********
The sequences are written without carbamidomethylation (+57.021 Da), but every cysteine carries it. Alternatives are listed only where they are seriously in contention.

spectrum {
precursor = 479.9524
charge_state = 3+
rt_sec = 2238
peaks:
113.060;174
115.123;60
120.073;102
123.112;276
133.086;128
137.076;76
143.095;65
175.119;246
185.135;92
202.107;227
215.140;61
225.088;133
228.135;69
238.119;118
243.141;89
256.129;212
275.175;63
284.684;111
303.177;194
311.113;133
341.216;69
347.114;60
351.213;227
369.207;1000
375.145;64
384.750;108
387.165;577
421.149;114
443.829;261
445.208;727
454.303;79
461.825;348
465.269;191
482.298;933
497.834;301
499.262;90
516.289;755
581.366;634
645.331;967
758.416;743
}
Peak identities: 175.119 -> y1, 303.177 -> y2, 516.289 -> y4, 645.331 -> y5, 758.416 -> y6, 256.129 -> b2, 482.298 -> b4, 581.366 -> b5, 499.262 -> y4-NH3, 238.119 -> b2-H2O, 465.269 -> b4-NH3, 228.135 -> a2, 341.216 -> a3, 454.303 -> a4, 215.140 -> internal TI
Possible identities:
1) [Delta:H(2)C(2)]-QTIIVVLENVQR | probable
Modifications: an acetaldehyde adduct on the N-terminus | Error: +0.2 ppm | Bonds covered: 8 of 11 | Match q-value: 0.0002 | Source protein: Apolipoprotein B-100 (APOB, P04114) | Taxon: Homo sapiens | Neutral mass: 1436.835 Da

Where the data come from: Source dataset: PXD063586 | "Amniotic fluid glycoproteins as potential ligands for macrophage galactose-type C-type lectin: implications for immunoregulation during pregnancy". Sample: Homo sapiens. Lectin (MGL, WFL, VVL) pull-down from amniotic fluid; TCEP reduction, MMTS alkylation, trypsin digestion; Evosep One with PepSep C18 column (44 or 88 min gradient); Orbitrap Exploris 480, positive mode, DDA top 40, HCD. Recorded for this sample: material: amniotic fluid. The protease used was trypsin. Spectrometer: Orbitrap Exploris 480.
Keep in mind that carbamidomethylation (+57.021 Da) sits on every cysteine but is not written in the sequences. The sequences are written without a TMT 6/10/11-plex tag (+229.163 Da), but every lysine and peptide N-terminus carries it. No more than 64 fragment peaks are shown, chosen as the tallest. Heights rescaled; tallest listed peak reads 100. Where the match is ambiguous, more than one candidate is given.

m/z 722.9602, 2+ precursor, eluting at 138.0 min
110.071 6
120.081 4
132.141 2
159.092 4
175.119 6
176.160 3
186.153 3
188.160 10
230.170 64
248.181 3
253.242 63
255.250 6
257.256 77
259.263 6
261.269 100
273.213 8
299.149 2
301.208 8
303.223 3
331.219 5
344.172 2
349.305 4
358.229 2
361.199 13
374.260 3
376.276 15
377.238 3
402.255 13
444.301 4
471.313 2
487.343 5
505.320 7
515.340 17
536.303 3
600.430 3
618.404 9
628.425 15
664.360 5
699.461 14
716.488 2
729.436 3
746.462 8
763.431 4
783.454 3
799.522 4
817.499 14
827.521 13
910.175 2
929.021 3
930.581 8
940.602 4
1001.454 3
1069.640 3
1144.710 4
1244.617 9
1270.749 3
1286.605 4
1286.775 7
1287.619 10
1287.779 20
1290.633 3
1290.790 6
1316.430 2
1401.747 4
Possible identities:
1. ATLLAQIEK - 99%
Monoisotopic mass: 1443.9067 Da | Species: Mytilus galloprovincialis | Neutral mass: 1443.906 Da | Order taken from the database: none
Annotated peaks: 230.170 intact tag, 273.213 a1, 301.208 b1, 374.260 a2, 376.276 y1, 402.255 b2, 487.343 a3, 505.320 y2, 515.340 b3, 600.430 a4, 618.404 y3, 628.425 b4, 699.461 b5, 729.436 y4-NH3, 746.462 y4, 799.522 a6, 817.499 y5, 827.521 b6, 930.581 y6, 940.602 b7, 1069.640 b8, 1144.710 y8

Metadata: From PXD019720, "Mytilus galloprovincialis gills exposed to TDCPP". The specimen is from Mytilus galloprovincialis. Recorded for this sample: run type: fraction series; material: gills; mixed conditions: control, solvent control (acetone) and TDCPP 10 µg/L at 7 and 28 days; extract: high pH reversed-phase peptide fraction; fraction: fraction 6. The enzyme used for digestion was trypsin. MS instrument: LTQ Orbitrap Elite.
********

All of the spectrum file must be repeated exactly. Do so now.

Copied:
The sequences are written without carbamidomethylation (+57.021 Da), but every cysteine carries it. Alternatives are listed only where they are seriously in contention.

spectrum {
precursor = 479.9524
charge_state = 3+
rt_sec = 2238
peaks:
113.060;174
115.123;60
120.073;102
123.112;276
133.086;128
137.076;76
143.095;65
175.119;246
185.135;92
202.107;227
215.140;61
225.088;133
228.135;69
238.119;118
243.141;89
256.129;212
275.175;63
284.684;111
303.177;194
311.113;133
341.216;69
347.114;60
351.213;227
369.207;1000
375.145;64
384.750;108
387.165;577
421.149;114
443.829;261
445.208;727
454.303;79
461.825;348
465.269;191
482.298;933
497.834;301
499.262;90
516.289;755
581.366;634
645.331;967
758.416;743
}
Peak identities: 175.119 -> y1, 303.177 -> y2, 516.289 -> y4, 645.331 -> y5, 758.416 -> y6, 256.129 -> b2, 482.298 -> b4, 581.366 -> b5, 499.262 -> y4-NH3, 238.119 -> b2-H2O, 465.269 -> b4-NH3, 228.135 -> a2, 341.216 -> a3, 454.303 -> a4, 215.140 -> internal TI
Possible identities:
1) [Delta:H(2)C(2)]-QTIIVVLENVQR | probable
Modifications: an acetaldehyde adduct on the N-terminus | Error: +0.2 ppm | Bonds covered: 8 of 11 | Match q-value: 0.0002 | Source protein: Apolipoprotein B-100 (APOB, P04114) | Taxon: Homo sapiens | Neutral mass: 1436.835 Da

Where the data come from: Source dataset: PXD063586 | "Amniotic fluid glycoproteins as potential ligands for macrophage galactose-type C-type lectin: implications for immunoregulation during pregnancy". Sample: Homo sapiens. Lectin (MGL, WFL, VVL) pull-down from amniotic fluid; TCEP reduction, MMTS alkylation, trypsin digestion; Evosep One with PepSep C18 column (44 or 88 min gradient); Orbitrap Exploris 480, positive mode, DDA top 40, HCD. Recorded for this sample: material: amniotic fluid. The protease used was trypsin. Spectrometer: Orbitrap Exploris 480.
Keep in mind that carbamidomethylation (+57.021 Da) sits on every cysteine but is not written in the sequences. The sequences are written without a TMT 6/10/11-plex tag (+229.163 Da), but every lysine and peptide N-terminus carries it. No more than 64 fragment peaks are shown, chosen as the tallest. Heights rescaled; tallest listed peak reads 100. Where the match is ambiguous, more than one candidate is given.

m/z 722.9602, 2+ precursor, eluting at 138.0 min
110.071 6
120.081 4
132.141 2
159.092 4
175.119 6
176.160 3
186.153 3
188.160 10
230.170 64
248.181 3
253.242 63
255.250 6
257.256 77
259.263 6
261.269 100
273.213 8
299.149 2
301.208 8
303.223 3
331.219 5
344.172 2
349.305 4
358.229 2
361.199 13
374.260 3
376.276 15
377.238 3
402.255 13
444.301 4
471.313 2
487.343 5
505.320 7
515.340 17
536.303 3
600.430 3
618.404 9
628.425 15
664.360 5
699.461 14
716.488 2
729.436 3
746.462 8
763.431 4
783.454 3
799.522 4
817.499 14
827.521 13
910.175 2
929.021 3
930.581 8
940.602 4
1001.454 3
1069.640 3
1144.710 4
1244.617 9
1270.749 3
1286.605 4
1286.775 7
1287.619 10
1287.779 20
1290.633 3
1290.790 6
1316.430 2
1401.747 4
Possible identities:
1. ATLLAQIEK - 99%
Monoisotopic mass: 1443.9067 Da | Species: Mytilus galloprovincialis | Neutral mass: 1443.906 Da | Order taken from the database: none
Annotated peaks: 230.170 intact tag, 273.213 a1, 301.208 b1, 374.260 a2, 376.276 y1, 402.255 b2, 487.343 a3, 505.320 y2, 515.340 b3, 600.430 a4, 618.404 y3, 628.425 b4, 699.461 b5, 729.436 y4-NH3, 746.462 y4, 799.522 a6, 817.499 y5, 827.521 b6, 930.581 y6, 940.602 b7, 1069.640 b8, 1144.710 y8

Metadata: From PXD019720, "Mytilus galloprovincialis gills exposed to TDCPP". The specimen is from Mytilus galloprovincialis. Recorded for this sample: run type: fraction series; material: gills; mixed conditions: control, solvent control (acetone) and TDCPP 10 µg/L at 7 and 28 days; extract: high pH reversed-phase peptide fraction; fraction: fraction 6. The enzyme used for digestion was trypsin. MS instrument: LTQ Orbitrap Elite.